- The genocide sentences against pastor Elizaphan Ntakirutimana and his son were confirmed by the UN's International Criminal Tribunal for Rwanda (ICTR) this week. This final confirmation beyond appeal was today welcomed by Rwandan rights groups, saying it "brings closure to the survivors' painful struggle for justice in what has been a difficult case."
Pastor Ntakirutimana of the Seventh Day Adventist Church and his son, Doctor Gerard Ntakirutimana, in February 2003 first were convicted by the special UN tribunal in Arusha, Tanzania. The clergyman and his son however maintained they were innocent of the genocide charges and appealed the sentence. On Monday this week, the Appeals Chamber of the Arusha court confirmed the convictions and sentences against the two.
The Rwanda-based human rights groups Africa Rights today welcomed that the case finally had come to an end, more than ten years after the Rwandan genocide. "It took a long time, hard work and patience to prosecute Ntakirutimana in Arusha," commented African Rights director Rakiya Omaar, but now the survivors could finally rest.
- The decision does not, of course, diminish [the survivors'] grief and immeasurable sense of loss, the rights group commented. "But it does, at least, reflect an acknowledgement of their suffering and ensures that the victims have not been forgotten."
Mr Ntakirutimana, an 80-year-old Seventh Day Adventist pastor, and Dr Gérard, a medical doctor, committed genocide and crimes against humanity in the Rwandan prefecture of Kibuye. They were found to be complicit in the murder of thousands of unarmed Tutsi men, women and children who had looked to them for protection and assistance.
Many of the victims were other Adventists who worked with them, lived close to them and had known them most of their lives. Others had come to their compound confident that their church and hospital would shelter them against violence. The clergyman and his son however betrayed these refugees and sent thousands of them into their certain death.
Father Ntakirutimana instead led Hutu death squadrons to the church where the Tutsi civilians were hiding out. There, almost all the internal refugees, mostly children and women, were brutally slaughtered by the militia. Only a few individuals survived the massacre to testify about it, leading the court to believe Mr Ntakirutimana and his son had plaid an active part of it.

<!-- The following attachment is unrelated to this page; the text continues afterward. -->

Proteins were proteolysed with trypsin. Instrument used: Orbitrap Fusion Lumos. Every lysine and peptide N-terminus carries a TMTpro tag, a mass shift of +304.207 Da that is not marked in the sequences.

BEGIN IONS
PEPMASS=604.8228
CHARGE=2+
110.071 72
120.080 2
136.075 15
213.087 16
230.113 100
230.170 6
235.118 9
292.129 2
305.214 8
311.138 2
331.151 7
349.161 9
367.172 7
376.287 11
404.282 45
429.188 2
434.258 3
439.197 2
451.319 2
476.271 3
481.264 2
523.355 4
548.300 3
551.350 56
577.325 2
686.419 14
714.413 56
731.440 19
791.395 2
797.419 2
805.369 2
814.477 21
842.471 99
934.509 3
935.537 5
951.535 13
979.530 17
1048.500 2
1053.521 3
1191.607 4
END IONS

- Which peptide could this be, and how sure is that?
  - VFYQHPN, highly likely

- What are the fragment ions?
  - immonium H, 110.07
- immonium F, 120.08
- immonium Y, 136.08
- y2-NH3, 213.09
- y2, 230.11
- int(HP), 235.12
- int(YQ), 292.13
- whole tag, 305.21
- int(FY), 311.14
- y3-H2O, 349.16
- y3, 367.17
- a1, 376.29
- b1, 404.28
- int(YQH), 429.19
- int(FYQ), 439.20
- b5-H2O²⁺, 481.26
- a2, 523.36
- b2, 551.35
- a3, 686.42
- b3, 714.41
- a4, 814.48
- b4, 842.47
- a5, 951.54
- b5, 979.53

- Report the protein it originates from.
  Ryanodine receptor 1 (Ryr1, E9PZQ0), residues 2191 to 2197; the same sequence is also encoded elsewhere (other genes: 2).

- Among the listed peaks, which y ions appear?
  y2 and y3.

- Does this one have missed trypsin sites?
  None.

According to African Rights, this week's decision by the ICTR Appeals Chamber is significant on several counts. Firstly, the process to bring Mr Ntakirutimana to justice had been particularly forbidding. Arrested for the first time in September 1996, but supported by his family and an active community of supporters in Laredo, Texas, the legal battle to extradite him to Arusha went as far as the US Supreme Court in February 2000.
Secondly, Mr Ntakirutimana was the first clergyman ever to be transferred to Arusha. This, says the rights group, was "an important indication that despite the reluctance of Church authorities to respond to allegations of genocide, the clergy could be held accountable." There are now three Catholic priests detained in Arusha awaiting trial. However, there are still some senior clergy accused of genocide crimes yet living in exile with the support of their churches, both Protestant and Catholic.
- It is to be hoped that the conviction of Elizaphan Ntakirutimana will encourage the relevant Church authorities to treat outstanding allegations against clergymen seriously and that they will cooperate fully in ensuring they are brought to justice, says African Rights in a statement.
In particular, the Rwanda-based group sent an appeal to the judicial authorities in France, which have been found to undermine the ICTR in a recent European human rights conviction. African Rights had "documented in great detail" a case against Father Wenceslas Munyeshyaka, which the group claims was participating in the genocide, but the French judiciary has been unwilling to prosecute the Catholic father.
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